57 Social Security Act (1935) National Labor Relations Act (1935) Robert Wagner Holding Company Act Wealth Tax Act Rural Electrification Administration Works Progress Administration (WPA)

58 The red, white, and blue Works Progress Administration logo was one of the most familiar symbols of the New Deal. National Archives

59 Voter Participation in Presidential Elections, 1920-1940

60 Growth in Federal Civilian Employment, 1920-1940

61 Most benefited from the New Deal in terms of receiving relief/assistance but many were left out when it came to recovery and reform. The emphasis was on the “majority” in America

62 Mary McLeod Bethune – National Youth Administration Helped organize a “black cabinet” to advise Roosevelt Marian Anderson – Opera singer invited by Daughters of the American Revolution to sing. Eleanor Roosevelt arranged a performance at the Lincoln Memorial and resigned from the organization. Scottsboro Boys- Trial of nine young African-Am.for rape of two white girls.

63 Scottsboro Nine with Attny Sam Liebowitz from the International Labor Defense (ILD), an extension of the Communist Party of the US. Liebowitz represented the ILD but was a true Democrat and by many to be considered the next Clarence Darrow

64 African American families were hard hit during the Great Depression, as this farm family in Scott’s Run, Virginia could attest.

65 Street scene in Belzoni, Mississippi on a Saturday afternoon in 1939. Notice the mixture of horse-drawn and motorized vehicles.

66 The Great Depression hit African American tenant farmers hard, as this 1939 picture shows.

67 Farm laborers many had come to the US in the 20’s but many where here prior to the Depression. Mexico controlled the SW and CA until the Mexican cession of these lands. Pedro Martinez LA disc-jockey spoke out against discrimination and the government Workers were arrested b/c of Martinez announcement of labor need in the city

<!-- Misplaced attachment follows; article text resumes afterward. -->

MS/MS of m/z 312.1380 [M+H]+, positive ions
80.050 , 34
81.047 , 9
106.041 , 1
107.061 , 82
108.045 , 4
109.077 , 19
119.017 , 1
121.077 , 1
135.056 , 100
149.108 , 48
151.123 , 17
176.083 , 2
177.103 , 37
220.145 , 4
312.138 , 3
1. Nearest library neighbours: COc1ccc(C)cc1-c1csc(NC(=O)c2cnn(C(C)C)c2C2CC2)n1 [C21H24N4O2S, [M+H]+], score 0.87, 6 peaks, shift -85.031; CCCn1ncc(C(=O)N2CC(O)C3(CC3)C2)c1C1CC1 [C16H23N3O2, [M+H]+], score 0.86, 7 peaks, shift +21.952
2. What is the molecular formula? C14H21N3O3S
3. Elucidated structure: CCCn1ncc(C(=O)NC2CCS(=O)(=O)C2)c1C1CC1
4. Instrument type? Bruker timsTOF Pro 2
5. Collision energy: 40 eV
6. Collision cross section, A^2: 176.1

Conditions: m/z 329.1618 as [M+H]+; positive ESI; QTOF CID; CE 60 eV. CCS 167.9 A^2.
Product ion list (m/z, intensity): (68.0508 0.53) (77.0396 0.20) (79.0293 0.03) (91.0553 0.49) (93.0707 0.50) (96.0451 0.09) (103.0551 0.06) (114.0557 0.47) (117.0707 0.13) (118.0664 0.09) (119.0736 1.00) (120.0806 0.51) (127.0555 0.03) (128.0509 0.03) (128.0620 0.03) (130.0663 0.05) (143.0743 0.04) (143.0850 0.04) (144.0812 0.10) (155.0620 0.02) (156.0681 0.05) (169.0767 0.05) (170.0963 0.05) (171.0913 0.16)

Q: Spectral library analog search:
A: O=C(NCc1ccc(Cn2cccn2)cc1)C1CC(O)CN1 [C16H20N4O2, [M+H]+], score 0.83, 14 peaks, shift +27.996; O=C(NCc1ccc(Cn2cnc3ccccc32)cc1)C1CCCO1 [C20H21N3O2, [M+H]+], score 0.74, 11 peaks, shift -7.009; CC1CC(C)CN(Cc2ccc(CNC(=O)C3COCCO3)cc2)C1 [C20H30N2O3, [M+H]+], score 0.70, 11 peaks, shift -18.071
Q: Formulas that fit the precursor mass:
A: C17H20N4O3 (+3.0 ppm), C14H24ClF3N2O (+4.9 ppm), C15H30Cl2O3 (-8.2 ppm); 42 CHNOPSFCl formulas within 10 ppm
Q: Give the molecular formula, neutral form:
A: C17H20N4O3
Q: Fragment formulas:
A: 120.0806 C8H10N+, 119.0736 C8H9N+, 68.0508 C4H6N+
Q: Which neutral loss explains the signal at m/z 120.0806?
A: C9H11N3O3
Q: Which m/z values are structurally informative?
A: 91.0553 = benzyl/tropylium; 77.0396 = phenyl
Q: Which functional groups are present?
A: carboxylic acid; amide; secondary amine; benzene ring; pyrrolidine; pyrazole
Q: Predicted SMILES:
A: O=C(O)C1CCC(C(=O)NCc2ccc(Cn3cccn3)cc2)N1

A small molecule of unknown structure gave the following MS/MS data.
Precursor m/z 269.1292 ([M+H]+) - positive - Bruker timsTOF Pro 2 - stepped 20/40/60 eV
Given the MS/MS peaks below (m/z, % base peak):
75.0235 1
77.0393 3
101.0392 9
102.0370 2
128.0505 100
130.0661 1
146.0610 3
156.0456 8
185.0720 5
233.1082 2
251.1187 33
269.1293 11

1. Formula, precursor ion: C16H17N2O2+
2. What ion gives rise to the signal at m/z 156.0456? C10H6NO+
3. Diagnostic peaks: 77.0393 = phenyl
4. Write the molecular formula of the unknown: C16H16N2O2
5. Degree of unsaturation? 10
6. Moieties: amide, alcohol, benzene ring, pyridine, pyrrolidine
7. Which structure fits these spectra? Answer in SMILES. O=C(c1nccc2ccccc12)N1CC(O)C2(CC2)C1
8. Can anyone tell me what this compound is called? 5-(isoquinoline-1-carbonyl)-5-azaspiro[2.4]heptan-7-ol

68 John Collier – Commissioner of Indian Affairs Indian Reorganization Act (1934) Responded to the Dawes Act in which the government could take over unclaimed reservation lands. Some reservation land was restored to tribal ownership. Criticized for hurting efforts to “Americanize” N/A

69 "Good Neighbors Policy" Reciprocal Trade Agreement (1934)

70 “Old Reliable” cartoon showing FDR as a big spender.

71 "Children in a democracy. A migratory family living in a trailer in an open field. No sanitation, no water. They come from Amarillo, Texas." By Dorothea Lange, November 1940 National Archives

72 The New Deal served the purpose of getting the majority of the country moving forward on the path of recovery. Giving relief and in some areas reform. However, as Americans became comfortable with the beginnings of economic recovery the chance of more reforms diminished and many Americans remained in poverty. Now relief, recovery, and reform would come out of war.